Photographic Laboratory at Your Fingertips

12.09.2018 – 12:09 pm

by Mariana Musse

 

Eyes focused on the phone screen, precise fingertips that position the heart above the food plate, and the filter: New York, Tokyo or Rio de Janeiro? If this does not make any sense to you, maybe you are not an Instagram heavy user. Launched in 2010, after eight years the app has over 800 million registered users worldwide – 50 million of which are based in Brazil. In 2012, Facebook purchased the network for 1 billion dollars. Today, its estimated value surpasses 35 billion.

A place to practice voyeurism, to enter the lives of others without invitation. Also, a place to sell ourselves. With fast communication, updates, and the introduction of new tools, Instagram is on the agenda of discussions about the production of images in the contemporaneity. Because of the fast interaction of its users, Instagram is no longer a social network for entertainment only, it is incorporated into the marketing strategies of brands and becoming a showcase for professionals of different segments, from photographers to scientists. To stand out in the crowd, one has to be creative, entertain the interlocutors, and engage them. These needs lead to the creation of new visual languages.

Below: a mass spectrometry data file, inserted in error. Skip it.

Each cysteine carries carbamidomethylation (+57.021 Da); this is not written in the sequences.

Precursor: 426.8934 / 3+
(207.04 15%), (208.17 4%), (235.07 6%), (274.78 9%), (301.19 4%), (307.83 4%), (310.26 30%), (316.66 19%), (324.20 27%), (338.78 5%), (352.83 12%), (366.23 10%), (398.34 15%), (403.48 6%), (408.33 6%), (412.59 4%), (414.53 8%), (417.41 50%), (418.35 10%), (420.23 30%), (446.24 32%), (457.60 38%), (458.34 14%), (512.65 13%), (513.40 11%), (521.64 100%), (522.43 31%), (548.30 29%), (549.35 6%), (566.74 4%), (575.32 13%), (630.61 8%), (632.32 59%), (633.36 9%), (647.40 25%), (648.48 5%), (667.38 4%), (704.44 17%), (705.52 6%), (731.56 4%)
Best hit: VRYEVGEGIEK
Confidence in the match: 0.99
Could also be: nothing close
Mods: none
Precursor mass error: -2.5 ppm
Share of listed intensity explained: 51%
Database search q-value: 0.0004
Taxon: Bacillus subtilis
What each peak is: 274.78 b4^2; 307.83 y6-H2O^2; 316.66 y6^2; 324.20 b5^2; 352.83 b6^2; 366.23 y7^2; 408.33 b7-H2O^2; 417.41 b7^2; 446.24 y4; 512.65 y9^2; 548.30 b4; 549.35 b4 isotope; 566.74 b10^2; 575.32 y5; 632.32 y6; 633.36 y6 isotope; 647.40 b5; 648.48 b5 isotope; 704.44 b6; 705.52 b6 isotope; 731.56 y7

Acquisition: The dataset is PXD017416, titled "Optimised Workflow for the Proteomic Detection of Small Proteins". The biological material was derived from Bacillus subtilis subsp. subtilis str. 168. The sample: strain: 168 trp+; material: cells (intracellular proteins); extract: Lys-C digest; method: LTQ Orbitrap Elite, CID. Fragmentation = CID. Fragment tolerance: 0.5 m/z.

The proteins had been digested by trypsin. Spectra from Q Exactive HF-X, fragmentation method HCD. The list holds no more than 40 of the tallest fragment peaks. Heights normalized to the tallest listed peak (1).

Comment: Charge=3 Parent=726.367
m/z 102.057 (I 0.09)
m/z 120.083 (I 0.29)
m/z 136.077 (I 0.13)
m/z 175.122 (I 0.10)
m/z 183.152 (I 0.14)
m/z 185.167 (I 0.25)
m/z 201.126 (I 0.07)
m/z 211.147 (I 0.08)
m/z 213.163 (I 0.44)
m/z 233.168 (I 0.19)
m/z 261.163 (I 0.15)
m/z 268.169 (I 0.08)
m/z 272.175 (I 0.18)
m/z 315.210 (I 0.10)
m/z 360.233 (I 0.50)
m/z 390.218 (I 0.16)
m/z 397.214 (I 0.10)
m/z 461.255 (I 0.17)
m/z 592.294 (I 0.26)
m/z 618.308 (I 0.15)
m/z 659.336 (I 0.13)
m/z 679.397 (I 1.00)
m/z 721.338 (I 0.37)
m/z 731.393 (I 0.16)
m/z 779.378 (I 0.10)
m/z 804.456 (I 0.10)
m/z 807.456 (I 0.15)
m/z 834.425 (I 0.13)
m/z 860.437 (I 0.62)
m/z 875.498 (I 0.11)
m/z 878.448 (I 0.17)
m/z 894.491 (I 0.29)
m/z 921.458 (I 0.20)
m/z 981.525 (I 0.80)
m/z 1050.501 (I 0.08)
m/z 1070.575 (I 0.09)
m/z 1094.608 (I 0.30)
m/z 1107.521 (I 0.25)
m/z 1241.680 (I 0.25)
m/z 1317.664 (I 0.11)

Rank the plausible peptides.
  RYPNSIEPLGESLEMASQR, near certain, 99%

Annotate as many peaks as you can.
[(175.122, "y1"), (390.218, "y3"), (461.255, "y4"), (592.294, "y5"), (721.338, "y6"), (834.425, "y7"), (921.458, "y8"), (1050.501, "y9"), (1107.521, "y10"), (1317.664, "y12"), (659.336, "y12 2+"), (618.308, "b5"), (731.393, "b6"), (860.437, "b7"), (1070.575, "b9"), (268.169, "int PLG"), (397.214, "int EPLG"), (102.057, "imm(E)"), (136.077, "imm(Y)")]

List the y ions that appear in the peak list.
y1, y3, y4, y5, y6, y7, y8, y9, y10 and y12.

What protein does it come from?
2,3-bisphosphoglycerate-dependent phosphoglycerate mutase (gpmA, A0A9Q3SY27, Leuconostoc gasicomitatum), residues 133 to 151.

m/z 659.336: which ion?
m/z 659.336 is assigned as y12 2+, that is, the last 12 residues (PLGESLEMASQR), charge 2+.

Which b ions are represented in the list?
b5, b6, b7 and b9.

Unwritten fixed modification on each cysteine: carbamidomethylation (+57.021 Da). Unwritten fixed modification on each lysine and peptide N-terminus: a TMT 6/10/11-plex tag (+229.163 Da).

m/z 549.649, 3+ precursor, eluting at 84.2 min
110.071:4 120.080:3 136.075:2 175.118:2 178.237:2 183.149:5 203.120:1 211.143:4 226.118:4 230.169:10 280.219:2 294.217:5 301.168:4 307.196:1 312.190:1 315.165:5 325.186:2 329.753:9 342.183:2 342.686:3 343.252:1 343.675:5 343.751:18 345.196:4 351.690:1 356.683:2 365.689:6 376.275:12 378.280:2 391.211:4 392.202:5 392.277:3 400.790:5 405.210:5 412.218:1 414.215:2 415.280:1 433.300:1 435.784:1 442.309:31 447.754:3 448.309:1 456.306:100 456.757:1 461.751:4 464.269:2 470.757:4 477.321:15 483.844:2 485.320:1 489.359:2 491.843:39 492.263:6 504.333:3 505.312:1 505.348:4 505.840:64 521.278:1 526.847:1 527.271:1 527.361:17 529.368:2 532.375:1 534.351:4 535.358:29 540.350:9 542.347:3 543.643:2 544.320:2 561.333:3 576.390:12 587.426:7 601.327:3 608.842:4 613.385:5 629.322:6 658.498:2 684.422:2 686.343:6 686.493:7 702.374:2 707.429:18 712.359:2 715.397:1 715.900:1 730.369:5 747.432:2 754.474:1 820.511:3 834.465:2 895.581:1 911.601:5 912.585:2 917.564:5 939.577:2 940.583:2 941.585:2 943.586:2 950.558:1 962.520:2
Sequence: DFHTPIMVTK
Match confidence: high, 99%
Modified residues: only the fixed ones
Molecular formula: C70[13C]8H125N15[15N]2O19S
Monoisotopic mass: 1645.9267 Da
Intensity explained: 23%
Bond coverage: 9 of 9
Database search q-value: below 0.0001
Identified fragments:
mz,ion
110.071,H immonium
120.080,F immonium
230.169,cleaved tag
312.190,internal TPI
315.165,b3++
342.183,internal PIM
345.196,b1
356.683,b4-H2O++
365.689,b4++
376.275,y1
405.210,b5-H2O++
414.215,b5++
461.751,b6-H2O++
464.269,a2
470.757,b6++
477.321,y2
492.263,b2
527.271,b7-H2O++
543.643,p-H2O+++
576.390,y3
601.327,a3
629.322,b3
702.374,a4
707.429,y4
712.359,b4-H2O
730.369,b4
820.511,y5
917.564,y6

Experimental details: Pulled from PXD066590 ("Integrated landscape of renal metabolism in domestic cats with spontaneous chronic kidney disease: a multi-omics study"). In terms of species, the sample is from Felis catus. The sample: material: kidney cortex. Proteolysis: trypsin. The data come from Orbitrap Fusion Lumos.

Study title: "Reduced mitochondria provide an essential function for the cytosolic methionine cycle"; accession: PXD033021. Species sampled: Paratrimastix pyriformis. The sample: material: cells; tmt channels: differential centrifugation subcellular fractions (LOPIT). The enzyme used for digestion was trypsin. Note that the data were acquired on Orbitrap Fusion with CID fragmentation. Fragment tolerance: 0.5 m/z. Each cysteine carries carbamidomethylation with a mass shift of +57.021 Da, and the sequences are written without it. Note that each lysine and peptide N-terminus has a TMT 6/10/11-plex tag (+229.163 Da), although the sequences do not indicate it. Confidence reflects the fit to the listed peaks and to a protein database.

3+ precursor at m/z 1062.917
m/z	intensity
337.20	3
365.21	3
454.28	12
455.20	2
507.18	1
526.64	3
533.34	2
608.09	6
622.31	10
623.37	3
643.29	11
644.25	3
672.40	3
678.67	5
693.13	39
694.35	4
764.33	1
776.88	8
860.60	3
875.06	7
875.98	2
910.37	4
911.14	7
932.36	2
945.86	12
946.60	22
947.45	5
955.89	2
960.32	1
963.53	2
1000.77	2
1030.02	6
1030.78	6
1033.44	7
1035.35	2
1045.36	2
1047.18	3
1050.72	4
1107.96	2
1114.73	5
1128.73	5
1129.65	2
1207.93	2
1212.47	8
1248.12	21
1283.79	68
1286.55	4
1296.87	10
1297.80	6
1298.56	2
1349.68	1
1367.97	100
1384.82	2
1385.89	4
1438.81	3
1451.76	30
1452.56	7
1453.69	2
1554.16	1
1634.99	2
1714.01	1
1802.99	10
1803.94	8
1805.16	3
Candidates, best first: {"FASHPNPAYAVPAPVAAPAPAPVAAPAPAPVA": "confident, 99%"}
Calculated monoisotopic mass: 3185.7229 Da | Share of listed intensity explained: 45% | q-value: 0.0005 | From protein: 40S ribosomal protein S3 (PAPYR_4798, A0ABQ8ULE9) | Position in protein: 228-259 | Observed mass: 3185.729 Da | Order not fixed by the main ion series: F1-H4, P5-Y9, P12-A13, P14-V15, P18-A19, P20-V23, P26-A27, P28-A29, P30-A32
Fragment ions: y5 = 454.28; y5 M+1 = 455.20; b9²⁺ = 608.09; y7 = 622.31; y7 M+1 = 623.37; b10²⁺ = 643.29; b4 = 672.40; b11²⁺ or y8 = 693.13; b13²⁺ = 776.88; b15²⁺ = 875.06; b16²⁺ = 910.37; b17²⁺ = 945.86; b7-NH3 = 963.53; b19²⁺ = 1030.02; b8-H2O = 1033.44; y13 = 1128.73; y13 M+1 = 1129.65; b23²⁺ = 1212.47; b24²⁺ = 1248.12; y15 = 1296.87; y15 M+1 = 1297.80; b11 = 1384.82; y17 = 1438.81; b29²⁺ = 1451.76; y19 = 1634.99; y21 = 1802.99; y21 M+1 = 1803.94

In the context of digital technology, the image is the main character of interpersonal communication. The instant photographic process, the new forms of filing, the possibility of quickly editing images give a new meaning to the role of the photography in our days, which goes beyond the keeping of memories. Added to this digital context are the democratic access to the Internet, the outbreak of new interaction processes, as well as the consolidation of the social networks with the web 2.0.